Thank you for the advise. So following a timeline of events. I show up to BDOC, report to the ship, get qual'd, and then inform my Coc of lat transfer? Where in this timeline would I need to schedule a flight physical and reach out to the lat transfer people at BUPERS? From a previous flight examination for precommissioning, I was given the all clear for aviation duty. What is a common factor that medically drops people?
 

AllAmerican75

Back to School!
None
Thank you for the advise. So following a timeline of events. I show up to BDOC, report to the ship, get qual'd, and then inform my Coc of lat transfer?
Sort of. You need to take the temperature of the wardroom and you CO/XO. It's purely a matter of finesse and politics. My biggest recommendation is to never commit openly to not wanting to be a SWO. You'll see plenty of fellow JOs who aren't sure they want to make the Navy a career. Your CO/XO will want to set the hook to keep as many people in the Navy as possible, so your strategy needs to be: "Sir, I really like the Navy but I'm not really sure what I want to be when I grow up but I'm definitely sure I want to be a lifer." This will buy you brownie points which is huge. After you've built a relationship and proved your worth (and are much, much closer to being qualified versus not being qualified), start casually mentioning the the fact that you're interested in other jobs in the Navy and maybe they'd be able to help set you up to talk to other officers in different communities. This is normal in the SWO community and it may even make him try to sell you harder on being a SWO and treat you better. Then again, your CO/XO may be a couple of royal assholes, at which point, don't breathe a word about lateral transfer until you've got a SWO pin on your chest.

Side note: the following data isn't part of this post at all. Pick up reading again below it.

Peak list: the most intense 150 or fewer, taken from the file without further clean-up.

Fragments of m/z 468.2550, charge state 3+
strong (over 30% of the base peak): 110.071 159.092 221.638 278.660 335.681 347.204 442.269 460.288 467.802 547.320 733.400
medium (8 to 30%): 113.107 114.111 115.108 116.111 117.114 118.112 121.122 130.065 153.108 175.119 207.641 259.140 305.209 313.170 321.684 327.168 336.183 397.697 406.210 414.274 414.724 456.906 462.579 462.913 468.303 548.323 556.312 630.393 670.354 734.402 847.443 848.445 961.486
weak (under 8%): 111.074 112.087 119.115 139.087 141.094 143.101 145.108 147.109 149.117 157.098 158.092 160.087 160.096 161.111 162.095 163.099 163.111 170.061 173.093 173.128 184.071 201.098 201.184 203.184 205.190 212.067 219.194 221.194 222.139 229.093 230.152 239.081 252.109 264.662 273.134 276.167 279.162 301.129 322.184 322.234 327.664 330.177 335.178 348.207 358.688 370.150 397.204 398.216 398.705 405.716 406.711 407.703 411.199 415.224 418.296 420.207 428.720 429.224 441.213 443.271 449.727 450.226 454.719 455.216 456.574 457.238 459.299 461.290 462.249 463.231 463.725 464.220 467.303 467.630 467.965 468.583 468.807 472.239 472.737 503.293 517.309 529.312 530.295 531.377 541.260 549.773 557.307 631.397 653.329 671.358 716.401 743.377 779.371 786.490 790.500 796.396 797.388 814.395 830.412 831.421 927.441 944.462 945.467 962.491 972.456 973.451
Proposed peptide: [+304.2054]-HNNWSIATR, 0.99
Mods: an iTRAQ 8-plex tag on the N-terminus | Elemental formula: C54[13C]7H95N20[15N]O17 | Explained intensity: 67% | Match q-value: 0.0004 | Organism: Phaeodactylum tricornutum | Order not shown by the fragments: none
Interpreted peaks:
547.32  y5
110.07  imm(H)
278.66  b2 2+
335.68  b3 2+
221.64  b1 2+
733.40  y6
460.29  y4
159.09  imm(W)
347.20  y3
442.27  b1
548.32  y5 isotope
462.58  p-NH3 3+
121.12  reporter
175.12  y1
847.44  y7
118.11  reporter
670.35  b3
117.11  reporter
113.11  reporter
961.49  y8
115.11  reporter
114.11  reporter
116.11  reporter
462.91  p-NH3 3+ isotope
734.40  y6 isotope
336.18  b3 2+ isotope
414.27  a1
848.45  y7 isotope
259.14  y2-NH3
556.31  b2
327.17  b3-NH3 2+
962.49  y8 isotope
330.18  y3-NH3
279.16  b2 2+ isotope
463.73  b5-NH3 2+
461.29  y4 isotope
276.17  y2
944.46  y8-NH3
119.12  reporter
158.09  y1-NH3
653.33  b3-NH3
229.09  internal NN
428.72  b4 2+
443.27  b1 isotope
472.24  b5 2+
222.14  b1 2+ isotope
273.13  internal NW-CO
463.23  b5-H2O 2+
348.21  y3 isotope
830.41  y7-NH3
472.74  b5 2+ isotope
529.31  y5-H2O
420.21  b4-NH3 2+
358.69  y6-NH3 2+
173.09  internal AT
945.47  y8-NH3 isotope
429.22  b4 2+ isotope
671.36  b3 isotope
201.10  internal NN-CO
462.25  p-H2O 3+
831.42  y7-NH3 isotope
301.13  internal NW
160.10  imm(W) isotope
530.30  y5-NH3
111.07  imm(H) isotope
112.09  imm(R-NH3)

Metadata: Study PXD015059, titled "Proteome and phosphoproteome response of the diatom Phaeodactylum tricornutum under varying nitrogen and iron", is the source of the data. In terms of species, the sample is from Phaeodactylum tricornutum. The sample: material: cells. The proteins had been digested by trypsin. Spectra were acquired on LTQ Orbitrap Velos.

Where in this timeline would I need to schedule a flight physical and reach out to the lat transfer people at BUPERS? [/QUOTE[

You need to check the BUPERS lateral transfer website and time it prior to the upcoming board. I would recommend at least 60 days (and probably closer to 90 days) prior to when your package needs to be into the board. I would also ask the community manager if they'll let you turn in your package and then send in the flight physical later or what the ideal timeline would need to be.

From a previous flight examination for precommissioning, I was given the all clear for aviation duty. What is a common factor that medically drops people?
Could be anything. The NAMI doctors are very conservative and will err on the side of caution. My NPQ letter literally says they think I may have something but they aren't quite certain and all the tests were inconclusive. There's a lot that they can and will put under the umbrella of being "Not aeronautically adaptable." It's one of those things you need to do and if you come up short, then you come up short.
 

Max the Mad Russian

Well-Known Member
stereotypical dick Shoe captain (screaming micromanager and incompetent ship handler)